Modulus of z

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  • #1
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[tex]f(z) = |z|[/tex]

By the Cauchy-Riemann equations,

[tex]u_x = \frac{x}{\sqrt{x^2+y^2}}[/tex]

[tex]v_y = -v_x = 0[/tex]

[tex]u_y = \frac{y}{\sqrt{x^2+y^2}}[/tex]

Since the C.R. equations don't work at (0,0), how can show [itex]f(z)[/itex] is not holomorphic at (0,0)?
 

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  • #2
Dick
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[tex]f(z) = |z|[/tex]

By the Cauchy-Riemann equations,

[tex]u_x = \frac{x}{\sqrt{x^2+y^2}}[/tex]

[tex]v_y = -v_x = 0[/tex]

[tex]u_y = \frac{y}{\sqrt{x^2+y^2}}[/tex]

Since the C.R. equations don't work at (0,0), how can show [itex]f(z)[/itex] is not holomorphic at (0,0)?
You mean you are claiming the CR equations DO WORK at z=0, right? Actually, they don't. u isn't differentiable with respect to x at (0,0). u(x,0)=|x|.
 
  • #3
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You mean you are claiming the CR equations DO WORK at z=0, right? Actually, they don't. u isn't differentiable with respect to x at (0,0). u(x,0)=|x|.
I didn't claim they work at z = 0. I asked how to show they don't.
 
  • #4
A function is complex differentiable if their partial derivatives for u and v exist and they satisfy the C-R-eq. Since the p.d. for u do not exist, f(z) is not complex differentiable (in z=0). This means that f(z) is not holomorphic in z=0.
 
  • #5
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A function is complex differentiable if their partial derivatives for u and v exist and they satisfy the C-R-eq. Since the p.d. for u do not exist, f(z) is not complex differentiable (in z=0). This means that f(z) is not holomorphic in z=0.
So just take the limit of f(z) approaching from the x and y axis to show they limits are different. Thus, f(z) is not differentiable at z = 0?
 
  • #6
Dick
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So just take the limit of f(z) approaching from the x and y axis to show they limits are different. Thus, f(z) is not differentiable at z = 0?
That's the way to show f(z) is discontinuous at z=0. It's not. Write down a difference quotient for the x derivative of u(x,y) at z=0. (u(0+h,0)-u(0,0))/h. Show different ways of letting h->0 lead to different limits.
 
  • #7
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That's the way to show f(z) is discontinuous at z=0. It's not. Write down a difference quotient for the x derivative of u(x,y) at z=0. (u(0+h,0)-u(0,0))/h. Show different ways of letting h->0 lead to different limits.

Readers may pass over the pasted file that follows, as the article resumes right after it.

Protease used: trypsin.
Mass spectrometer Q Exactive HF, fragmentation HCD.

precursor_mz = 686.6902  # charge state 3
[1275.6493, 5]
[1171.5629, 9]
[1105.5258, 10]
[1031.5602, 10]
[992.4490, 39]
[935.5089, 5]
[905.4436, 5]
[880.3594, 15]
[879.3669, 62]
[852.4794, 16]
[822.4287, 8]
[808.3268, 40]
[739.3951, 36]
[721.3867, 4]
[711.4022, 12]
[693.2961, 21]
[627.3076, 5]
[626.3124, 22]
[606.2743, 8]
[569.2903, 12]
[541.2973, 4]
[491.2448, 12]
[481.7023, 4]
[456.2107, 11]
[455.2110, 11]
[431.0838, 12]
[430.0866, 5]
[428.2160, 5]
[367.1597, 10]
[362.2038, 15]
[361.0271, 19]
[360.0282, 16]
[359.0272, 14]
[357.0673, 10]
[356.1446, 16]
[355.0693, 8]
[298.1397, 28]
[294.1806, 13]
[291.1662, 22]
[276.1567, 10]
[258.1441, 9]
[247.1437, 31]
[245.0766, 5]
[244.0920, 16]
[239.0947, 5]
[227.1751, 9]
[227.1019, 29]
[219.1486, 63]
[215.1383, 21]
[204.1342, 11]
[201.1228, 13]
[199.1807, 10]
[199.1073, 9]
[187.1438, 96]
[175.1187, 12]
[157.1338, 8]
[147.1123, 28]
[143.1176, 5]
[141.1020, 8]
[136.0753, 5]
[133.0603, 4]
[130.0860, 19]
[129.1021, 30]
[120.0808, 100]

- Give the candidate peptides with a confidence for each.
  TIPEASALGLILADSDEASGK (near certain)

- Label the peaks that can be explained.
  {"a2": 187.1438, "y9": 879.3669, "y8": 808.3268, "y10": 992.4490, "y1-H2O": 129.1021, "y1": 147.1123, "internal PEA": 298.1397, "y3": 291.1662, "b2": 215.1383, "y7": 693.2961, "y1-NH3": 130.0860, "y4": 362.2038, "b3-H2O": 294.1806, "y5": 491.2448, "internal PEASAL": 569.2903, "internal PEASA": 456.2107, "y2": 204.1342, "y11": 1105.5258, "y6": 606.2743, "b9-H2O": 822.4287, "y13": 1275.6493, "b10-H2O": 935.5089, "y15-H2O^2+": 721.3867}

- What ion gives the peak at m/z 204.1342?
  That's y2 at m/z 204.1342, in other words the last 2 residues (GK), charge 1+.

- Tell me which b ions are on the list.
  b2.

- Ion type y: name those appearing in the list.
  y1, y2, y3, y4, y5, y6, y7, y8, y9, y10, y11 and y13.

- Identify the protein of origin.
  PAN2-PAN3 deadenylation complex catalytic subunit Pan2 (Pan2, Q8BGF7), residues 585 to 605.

This

[tex]\lim_{h\to 0}\frac{\sqrt{(x+h)^2+y^2}-\sqrt{x^2+y^2}}{h}[/tex]

??
 
  • #8
Dick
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This

[tex]\lim_{h\to 0}\frac{\sqrt{(x+h)^2+y^2}-\sqrt{x^2+y^2}}{h}[/tex]

??
Yes. You were wondering what happens at z=0. So put x=0 and y=0.
 
  • #9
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Yes. You were wondering what happens at z=0. So put x=0 and y=0.
That is what I essentially did but my professor wrote, I need to consider (0,0) separately.
 
  • #10
Dick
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That is what I essentially did but my professor wrote, I need to consider (0,0) separately.
We ARE doing (0,0) separately. Away from (0,0) you can use your formulas for u_x and u_y. At (0,0) we are looking at the difference quotient. BTW what do you conclude from that?
 
  • #11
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We ARE doing (0,0) separately. Away from (0,0) you can use your formulas for u_x and u_y. At (0,0) we are looking at the difference quotient. BTW what do you conclude from that?
The limit is [itex]\pm 1[/itex].

What I was saying is on an assignment that is what my professor wrote even though I showed the [itex]\pm 1[/itex] too.
 
  • #12
Dick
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The limit is [itex]\pm 1[/itex].

What I was saying is on an assignment that is what my professor wrote even though I showed the [itex]\pm 1[/itex] too.
Since you can find two different limits that actually means the limit doesn't exist and the function isn't differentiable. Better have a talk with your professor about what is actually required here.
 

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